2.0 Textile industry overview The textile industry is a significant contributor to many national economies, encompassing both small and large-scale operations worldwide. In terms of its output or production and employment, the textile industry is one of the largest industries in the world.

The textile manufacturing process is characterized by the high consumption of resources like water,

fuel and a variety of chemicals in a long process sequence that generates a significant amount of waste. The common practices of low process efficiency result in substantial wastage of resources and a severe damage to the environment. The main environmental problems associated with textile industry are typically those associated with water body pollution caused by the discharge of untreated effluents. Other environmental issues of equal importance are air emission, notably Volatile Organic Compounds (VOC)s and excessive noise or odour as well as workspace safety (2).

  1. Textile sources of pollution

    1. Introduction.

      The textile industry is a complex one. The production, coloration, finishing and distribution of fibres, yarns or fabrics are carried out with the aid of large, complicated, expensive machines and a range of chemical substances. The difficulties inherent in manipulating the textiles mean that there are many opportunities for materials, either textile components or reagents added to them, to escape from the equipment. It is this difficulty in maintaining control over movement of materials that is responsible for pollution. Inevitably, the effort to produce all the goods needed leads to the dispersion of impurities into the air, water or land, as well as to undesirable noise levels or visual ugliness. These can be considered in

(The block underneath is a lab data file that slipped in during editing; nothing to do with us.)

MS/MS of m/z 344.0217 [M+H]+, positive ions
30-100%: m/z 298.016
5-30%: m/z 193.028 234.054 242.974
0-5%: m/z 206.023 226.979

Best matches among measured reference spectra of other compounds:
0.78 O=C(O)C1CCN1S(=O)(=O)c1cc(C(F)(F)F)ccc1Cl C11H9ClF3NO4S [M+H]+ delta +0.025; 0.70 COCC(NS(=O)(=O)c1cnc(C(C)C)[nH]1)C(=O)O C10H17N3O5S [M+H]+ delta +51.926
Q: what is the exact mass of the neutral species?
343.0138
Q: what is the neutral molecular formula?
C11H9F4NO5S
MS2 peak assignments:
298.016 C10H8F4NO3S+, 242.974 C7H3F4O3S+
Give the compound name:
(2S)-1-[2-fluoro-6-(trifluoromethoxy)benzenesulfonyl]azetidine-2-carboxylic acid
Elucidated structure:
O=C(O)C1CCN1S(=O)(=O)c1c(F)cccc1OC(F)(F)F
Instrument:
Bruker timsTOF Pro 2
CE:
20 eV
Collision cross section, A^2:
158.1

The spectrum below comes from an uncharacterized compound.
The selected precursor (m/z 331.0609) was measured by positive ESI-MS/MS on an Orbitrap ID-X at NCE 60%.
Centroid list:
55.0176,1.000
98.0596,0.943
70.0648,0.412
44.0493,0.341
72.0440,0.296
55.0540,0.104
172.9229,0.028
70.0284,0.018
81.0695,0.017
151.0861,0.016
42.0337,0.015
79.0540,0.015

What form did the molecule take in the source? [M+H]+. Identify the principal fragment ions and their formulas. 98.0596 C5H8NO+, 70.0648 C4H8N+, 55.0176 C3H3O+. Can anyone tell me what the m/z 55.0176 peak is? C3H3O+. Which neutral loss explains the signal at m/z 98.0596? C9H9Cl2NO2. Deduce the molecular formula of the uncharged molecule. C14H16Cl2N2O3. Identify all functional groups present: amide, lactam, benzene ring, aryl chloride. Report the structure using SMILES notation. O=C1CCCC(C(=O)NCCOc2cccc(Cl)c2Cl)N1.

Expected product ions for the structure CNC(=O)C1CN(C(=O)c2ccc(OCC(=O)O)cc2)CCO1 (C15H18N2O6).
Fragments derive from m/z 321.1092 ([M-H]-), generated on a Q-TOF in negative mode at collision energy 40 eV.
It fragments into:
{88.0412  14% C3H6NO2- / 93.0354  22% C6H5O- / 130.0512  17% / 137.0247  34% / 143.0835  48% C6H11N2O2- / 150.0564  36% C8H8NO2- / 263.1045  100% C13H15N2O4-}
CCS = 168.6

turn with a view to establishing how much responsibility the textile industry must bear in each case.

      Textile processes produce significant amount of discarded substances. Discarded substances find their way into the environment as contaminants, and presence of contaminants lead to concerns for the environment (1).

    2. Air pollution

      Processes performed in textile mills produce atmospheric emissions. Gaseous emissions have been identified as the second greatest pollution problem (after effluent quality) for the textile industry. Speculation concerning the amounts and types of air pollutants emitted from textile operations has been widespread but, generally, air emission data for textile manufacturing operations are not readily available. Air pollution (Fig1) is the most difficult type of pollution to sample, test, and quantify in an audit (3).

      Air emissions can be classified according to the nature of their sources

      Point sources





      • Solvent-based

      • Wastewater treatment

      • Warehouses

      • Spills

      Textile mills usually generate nitrogen and sulphur oxides from